Leg Day's Last Resort
Even if controversial at first, true innovation is hard to ignore. In a 1993 survey conducted by Inside Sports magazine, Zubaz’s brand of flowy, ostentatious muscle pants finished third in the running for the “Worst Thing to Happen in Sports” that year – only outranked by the retirement of Michael Jordan and the death of Dino Bravo. In 1991, on the other hand, the Zubaz company sold $100 million worth of product. Although many reviled Zubaz’s garish zebra prints, a silent majority recognized the functionality of their pants for weightlifting, and bought into the brand that would launch the muscle pant to become a bodybuilding staple.
While many critics only focused on the loud aesthetics of the iconic Zubaz muscle pant, the staying power of the pants in lifting culture stems purely from their function, rather than their form. Bob Truax and Dan Stock, friends and co-owners of a bodybuilding gym in Minnesota, created the Zubaz prototype in 1988 as a fix for a common issue in weightlifter apparel: bodybuilders often had a hard time finding workout-ready pants that could house their massive quads, while still providing adequate range-of-motion for the most demanding lifting regimens. What Truax and Stock aimed to create was a pair of pants loose enough to fit any frame, while still tailored enough for appropriate usage in the gym. The end product was a pair of tapered pants with an elastic waistband, made from a material stretchy enough to fit any pair of quads and endure the hardest leg day routines. Not content with designing a minimalist, anonymous pair of muscle pants, the duo branded Zubaz in zebra-print fabrics in Day-Glo shades of orange, pink and purple.
While Truax and Stock achieved moderate success selling their Zubaz pants from their gym based on word-of-mouth hype, it wasn’t until wrestling tag team The Road Warriors began wearing Zubaz that the brand ascended to national prominence, rising in popularity alongside the WWF duo. While visually offensive to some, the brash, in-your-face patterns of the pants felt right at home alongside Road Warrior Hawk and Road Warrior Animal’s face paint and Mad Max-style shoulder pads. What followed the Road Warriors’ co-sign was a string of successes that planted Zubaz firmly in the zeitgeist of the early 1990s: an endorsement by Dan Marino, an ad campaign with Claudia Schiffer, and a lucrative retail deal with J.C. Penney.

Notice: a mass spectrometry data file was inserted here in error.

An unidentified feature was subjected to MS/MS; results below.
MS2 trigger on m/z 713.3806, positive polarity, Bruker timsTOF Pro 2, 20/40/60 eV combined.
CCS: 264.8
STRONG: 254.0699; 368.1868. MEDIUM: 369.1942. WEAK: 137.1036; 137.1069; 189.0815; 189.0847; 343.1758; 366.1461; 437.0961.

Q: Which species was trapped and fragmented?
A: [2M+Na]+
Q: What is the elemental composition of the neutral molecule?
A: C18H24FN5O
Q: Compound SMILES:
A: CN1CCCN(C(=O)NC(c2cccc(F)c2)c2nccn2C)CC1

Unfortunately, no brand or trend so closely associated with the aesthetic of a certain era can last long. Despite selling over 9 million pairs of pants and generating 9 figures’ worth of sales in the early ‘90s, Bob Truax and Dan Stock had sold their positions in the company soon after, and by 1996 the brand was bankrupt. Nothing gold (or orange, purple, green, or zebra-print) can stay.
It can be said that perhaps Zubaz’s form, truly too wild and garish to be ignored, eclipsed the muscle pants’ true value, which lay in their function. Perhaps Zubaz’s in-your-face branding, exemplified by their tagline, “Dare to be Different”, ultimately proved to be a distraction from the utility of their muscle pants for bodybuilders looking for pants that could comfortably fit their formidable physiques.
Today, the muscle pant lives on beyond the brand that conceived and popularized them – workout brands of all kinds now offer elastic-waisted, gathered-hem muscle pants in all varieties of lightweight fabrics. Not distracted by loud prints and flash-in-the-pan marketing, generations of bodybuilders have embraced the muscle pant for their pure utility: comfortable, hard-wearing legwear that can fit the most legendary gains. For many lifters that had long struggled to find any clothes that fit their larger-than-life physiques at all, much less gear strong enough to hold up to their punishing workouts, the muscle pant represents in itself an entirely new style of gymwear: not flattering, stretchy athleisure, but built for long hours in the gym, building the kind of muscles only clothing as dedicated as the muscle pant can accommodate.